The Norman Kingdom of Sicily (review)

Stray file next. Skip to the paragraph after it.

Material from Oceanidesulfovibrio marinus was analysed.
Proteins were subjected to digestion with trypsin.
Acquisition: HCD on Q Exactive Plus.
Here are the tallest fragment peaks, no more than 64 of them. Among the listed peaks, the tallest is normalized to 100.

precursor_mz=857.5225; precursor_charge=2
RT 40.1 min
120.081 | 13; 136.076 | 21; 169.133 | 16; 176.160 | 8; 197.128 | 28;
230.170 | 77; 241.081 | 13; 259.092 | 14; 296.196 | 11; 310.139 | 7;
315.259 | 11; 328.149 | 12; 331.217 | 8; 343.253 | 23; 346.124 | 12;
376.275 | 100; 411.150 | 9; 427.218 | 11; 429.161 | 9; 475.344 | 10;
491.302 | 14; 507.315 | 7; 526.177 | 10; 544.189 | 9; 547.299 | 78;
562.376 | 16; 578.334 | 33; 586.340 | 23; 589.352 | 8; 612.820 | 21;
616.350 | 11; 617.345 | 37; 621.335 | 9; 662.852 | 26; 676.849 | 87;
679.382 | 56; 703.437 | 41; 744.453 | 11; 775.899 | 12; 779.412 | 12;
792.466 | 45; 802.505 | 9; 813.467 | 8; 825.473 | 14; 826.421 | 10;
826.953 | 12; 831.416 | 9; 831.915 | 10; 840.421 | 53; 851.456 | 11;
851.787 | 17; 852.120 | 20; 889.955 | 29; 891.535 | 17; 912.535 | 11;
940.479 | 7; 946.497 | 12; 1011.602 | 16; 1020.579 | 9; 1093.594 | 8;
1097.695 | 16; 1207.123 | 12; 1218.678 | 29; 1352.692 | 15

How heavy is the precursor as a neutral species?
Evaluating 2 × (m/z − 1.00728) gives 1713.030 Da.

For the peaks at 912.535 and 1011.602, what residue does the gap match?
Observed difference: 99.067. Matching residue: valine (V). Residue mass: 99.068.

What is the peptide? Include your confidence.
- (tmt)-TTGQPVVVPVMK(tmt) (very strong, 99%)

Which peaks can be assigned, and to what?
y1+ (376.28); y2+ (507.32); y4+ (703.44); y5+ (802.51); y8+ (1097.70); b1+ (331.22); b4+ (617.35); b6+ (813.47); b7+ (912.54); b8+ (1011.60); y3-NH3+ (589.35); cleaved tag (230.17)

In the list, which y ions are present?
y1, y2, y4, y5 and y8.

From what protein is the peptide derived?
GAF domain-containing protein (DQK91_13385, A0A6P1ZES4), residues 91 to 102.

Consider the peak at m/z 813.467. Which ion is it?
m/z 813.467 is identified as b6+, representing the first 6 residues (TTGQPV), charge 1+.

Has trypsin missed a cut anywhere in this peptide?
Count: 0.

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272 Reviews Matthew, Donald, The Norman Kingdom of Sicily (Cambridge medieval textbooks), Cambridge, Cambridge University Press, 1993; rpt; paper, pp. xvi, 418; 2 maps, R.R.P. AUS$49.95. Undergraduate students of medieval history are perennially interested in the 'Other' Norman Conquest: the Norman setdement in Southern Italy and Sicily. However, they find it a frustrating topic to investigate because the scholarship available on it in English is limited in scope and uneven in quality, and because virtually no primary sources have been translated. There is a lack of secondary literature to set against the jejune and romanticized account of J. J. Norwich in The Normans in the South 10161130 (1967), also published as The other conquest in the U.S.A., and The kingdom in the sun 1130-1194 (1970), which overplayed the 'enlightened' nature of Norman rule over conquered Muslim and Greek populations. There are many specialist studies but dieir setting off against the narrative of Norwich is too difficult for students. Aziz Ahmad's A history of Islamic Sicily (1975) is a good corrective but is insufficiently detailed in its Norman chapterstoprovide sufficient ammunition. This new work by Professor Matthew in a series specifically designed for undergraduate students istobe welcomed with endiusiasm. It displays by its carefully considered mastery of the primary sources and secondary literature the commendable results of what are no doubt many years of research. It is in all ways superior beyond pass to Norwich's work and should immediately consign the latter to oblivion. In two introductory chapters, Matthew does a fine job of tracing the fundamental political history of die Norman's infiltration of southern Italy and Sicily and the establishment of their rule there. The body of the book then deals with the structures of the Kingdom under Roger II (1130-54) and his successors: William I (1154-66) and William II (1166-89). Final chapters deal with 'The kingdom in disarray' (1189-1220), 'The kingdom revitalized' (the reign of Frederick II, 1220-1250), and 'The kingdom betrayed' (the reigns of the last Hohenstaufens to the conquest by Charles of Anjou in 1266). Traditional scholarship has attributed to the Norman regime a number of characteristics which set it apart from other medieval feudal-monarchical regimes. Fhst, a centralization of power in the monarchy, a consequent controlling of the feudal nobility, and the creation of a royal ideology and bureaucracy which facilitated the construction of a centralized state. Reviews 273 Secondly, the establishment of a relatively tolerant Latin mie over Muslims and Greeks which led to harmonious social and religious relations which were only broken down in the second half of the twelfth century. Matthew has addressed these issues with erudition and common sense. Together with Jeremy Johns, David Abulafia, Ahmad, and others, he has shown that the character of Norman mie was not so much enlightened as self-interested, tolerant rather than appreciative. It is possible that Roger II was an exception to the rule and had a genuine empathy for at least some aspects of Muslim and Byzantine civilization. But even in his case, the empathy was limited to particular interests. The position of the 'minorities' began to deteriorate as soon as sufficient numbers of Latin settlers made their presence felt: French and Norman nobility in the first instance, followed by Latin clergy, North Italian nobility and peasantry, and bourgeoisie from the North Italian communes settling in the great port cities of Messina, Palermo, and Trapani. The last Greek chief minister, 'admiral', 'amir of amirs', amiratus amiratorum, was Philip of Mahdia (t 1153). By the time that Ibn Jubayr visited Sicily in 1185, Muslims wanting socio-political advancement were having to practice their faith in secret and naturallyrebelliousadolescent children weretiirowingoff parental authority by converting to Christianity. By the same period, the Greek community was waning and many of its monasteries were being abandoned to Latins for lack of Greek monks. Matthew is to be congratulated for producing thefirstreally judicious overall assessment of Norman rule in Sicily designed for undergraduate students in any language. His book should find a wide market, both among medievalists interested in the Mediterranean world and also amongst all those interested in interfaith relations anywhere. John...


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